MMD: You established your practice in your mid 20s, which to me is a very courageous and brave decision in such young age, can you tell us how that journey looks like? What are the challenges and things that you feel very memorable and worth celebrating even now? And what makes you to open your own practice instead of working for someone / in a tailoring house?
SH: I came to realise that whilst working at A&S I would always be working for ‘someone’. That ‘someone’ would be either my head cutter and ultimately the Rowland family (the owners of A&S.) I felt restricted and confined knowing that. I had bigger ideas, in regards to cutting, to style, to my pay cheque and for being my own boss, answering to myself.
I think the journey was pretty smooth, but I think that was due to the fact that I was so young! I grew up on Savile Row, so I knew a lot of cutters and tailors from various companies. So, they helped me because they wanted me to succeed and knew what lay ahead for me!
I don’t see anything as a ‘challenge’ as I enjoy my work. I just see the future, the next step and beginnings of new journeys. If you constantly look forward into the future, you cannot fail! I am very proud to have made for HRH The Prince of Wales. I celebrate every time I take a trip to the USA to see clients, as travelling with my work is the dream that I made come true. My passion is to pass on my knowledge to the young tailors that I am training up to be my future coat-makers and trouser-makers.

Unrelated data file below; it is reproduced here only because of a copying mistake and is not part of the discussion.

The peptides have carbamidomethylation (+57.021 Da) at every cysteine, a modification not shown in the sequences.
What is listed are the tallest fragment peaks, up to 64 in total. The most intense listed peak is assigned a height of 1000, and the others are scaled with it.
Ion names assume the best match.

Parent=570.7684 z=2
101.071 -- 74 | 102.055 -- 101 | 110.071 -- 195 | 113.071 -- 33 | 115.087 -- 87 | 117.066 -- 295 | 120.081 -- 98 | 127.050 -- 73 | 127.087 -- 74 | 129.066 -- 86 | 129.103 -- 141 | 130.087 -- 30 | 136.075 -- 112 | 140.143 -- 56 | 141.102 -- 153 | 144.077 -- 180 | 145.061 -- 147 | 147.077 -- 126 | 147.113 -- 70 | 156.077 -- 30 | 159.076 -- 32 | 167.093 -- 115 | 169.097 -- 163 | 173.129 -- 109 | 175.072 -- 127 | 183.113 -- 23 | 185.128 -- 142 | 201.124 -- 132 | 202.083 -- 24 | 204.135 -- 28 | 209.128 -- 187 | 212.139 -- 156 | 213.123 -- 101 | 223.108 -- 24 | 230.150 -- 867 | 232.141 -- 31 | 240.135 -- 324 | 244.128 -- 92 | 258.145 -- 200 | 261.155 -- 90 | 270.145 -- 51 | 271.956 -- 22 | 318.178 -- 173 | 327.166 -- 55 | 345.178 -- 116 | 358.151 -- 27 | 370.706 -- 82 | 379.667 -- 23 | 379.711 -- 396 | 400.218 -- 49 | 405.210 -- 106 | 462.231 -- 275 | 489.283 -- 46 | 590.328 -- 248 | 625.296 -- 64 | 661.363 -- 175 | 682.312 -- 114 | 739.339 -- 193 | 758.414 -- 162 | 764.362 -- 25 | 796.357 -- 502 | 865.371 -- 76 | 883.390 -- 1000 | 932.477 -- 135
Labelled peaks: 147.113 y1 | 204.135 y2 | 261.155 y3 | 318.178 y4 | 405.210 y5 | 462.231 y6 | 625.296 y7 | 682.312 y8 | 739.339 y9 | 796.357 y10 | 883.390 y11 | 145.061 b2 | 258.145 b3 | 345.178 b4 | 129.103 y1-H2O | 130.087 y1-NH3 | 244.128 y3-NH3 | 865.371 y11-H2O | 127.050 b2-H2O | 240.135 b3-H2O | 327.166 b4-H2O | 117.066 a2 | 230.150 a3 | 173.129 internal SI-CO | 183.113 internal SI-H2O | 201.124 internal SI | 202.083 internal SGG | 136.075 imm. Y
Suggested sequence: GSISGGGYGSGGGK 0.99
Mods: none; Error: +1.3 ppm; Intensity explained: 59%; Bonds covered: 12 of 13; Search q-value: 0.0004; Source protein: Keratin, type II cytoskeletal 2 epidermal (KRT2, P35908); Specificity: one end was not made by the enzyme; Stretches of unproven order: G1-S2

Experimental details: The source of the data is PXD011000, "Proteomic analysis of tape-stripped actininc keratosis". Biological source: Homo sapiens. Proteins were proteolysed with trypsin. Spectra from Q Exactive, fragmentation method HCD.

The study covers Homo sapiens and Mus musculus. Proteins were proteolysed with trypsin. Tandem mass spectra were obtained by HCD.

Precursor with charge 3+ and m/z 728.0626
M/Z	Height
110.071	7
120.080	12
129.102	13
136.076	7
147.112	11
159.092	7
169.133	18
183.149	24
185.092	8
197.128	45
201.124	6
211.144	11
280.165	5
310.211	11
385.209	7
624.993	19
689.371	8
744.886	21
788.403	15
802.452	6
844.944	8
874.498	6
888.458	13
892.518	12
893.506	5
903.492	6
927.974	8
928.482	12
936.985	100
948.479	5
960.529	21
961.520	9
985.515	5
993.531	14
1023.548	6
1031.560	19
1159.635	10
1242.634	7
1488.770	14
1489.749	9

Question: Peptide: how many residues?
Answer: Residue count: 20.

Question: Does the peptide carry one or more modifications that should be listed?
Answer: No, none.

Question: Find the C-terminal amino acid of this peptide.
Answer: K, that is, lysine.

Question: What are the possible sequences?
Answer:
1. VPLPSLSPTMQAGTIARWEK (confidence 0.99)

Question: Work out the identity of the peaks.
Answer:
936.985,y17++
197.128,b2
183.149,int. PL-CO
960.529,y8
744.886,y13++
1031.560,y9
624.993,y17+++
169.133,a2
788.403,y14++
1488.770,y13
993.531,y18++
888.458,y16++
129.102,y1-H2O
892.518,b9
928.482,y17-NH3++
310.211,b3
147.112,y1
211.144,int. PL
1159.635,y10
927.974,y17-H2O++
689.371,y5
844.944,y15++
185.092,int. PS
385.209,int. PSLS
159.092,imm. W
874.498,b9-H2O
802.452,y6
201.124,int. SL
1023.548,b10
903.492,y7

I love working for myself. It was very liberating when I left A&S, as that was not what you did back then. (And that I was the son of the Head cutter!) My father was very supportive back then and has told me since, that he is proud of how successful I am. I will be honest to say that running your own company, growing it and maintaining it is very hard work! But that is the fun, and at the end of the day, week, month and year I can say: ’I did that.’
MMD: You are a master tailor and an entrepreneur at the same time, how did you manage both the creative / artistic side and the commercial side? And within your atelier boutique, how did you split your time in between all the daily tasks, craftsman work, meeting clients and at the same time, maintaining your craft in high quality and standard?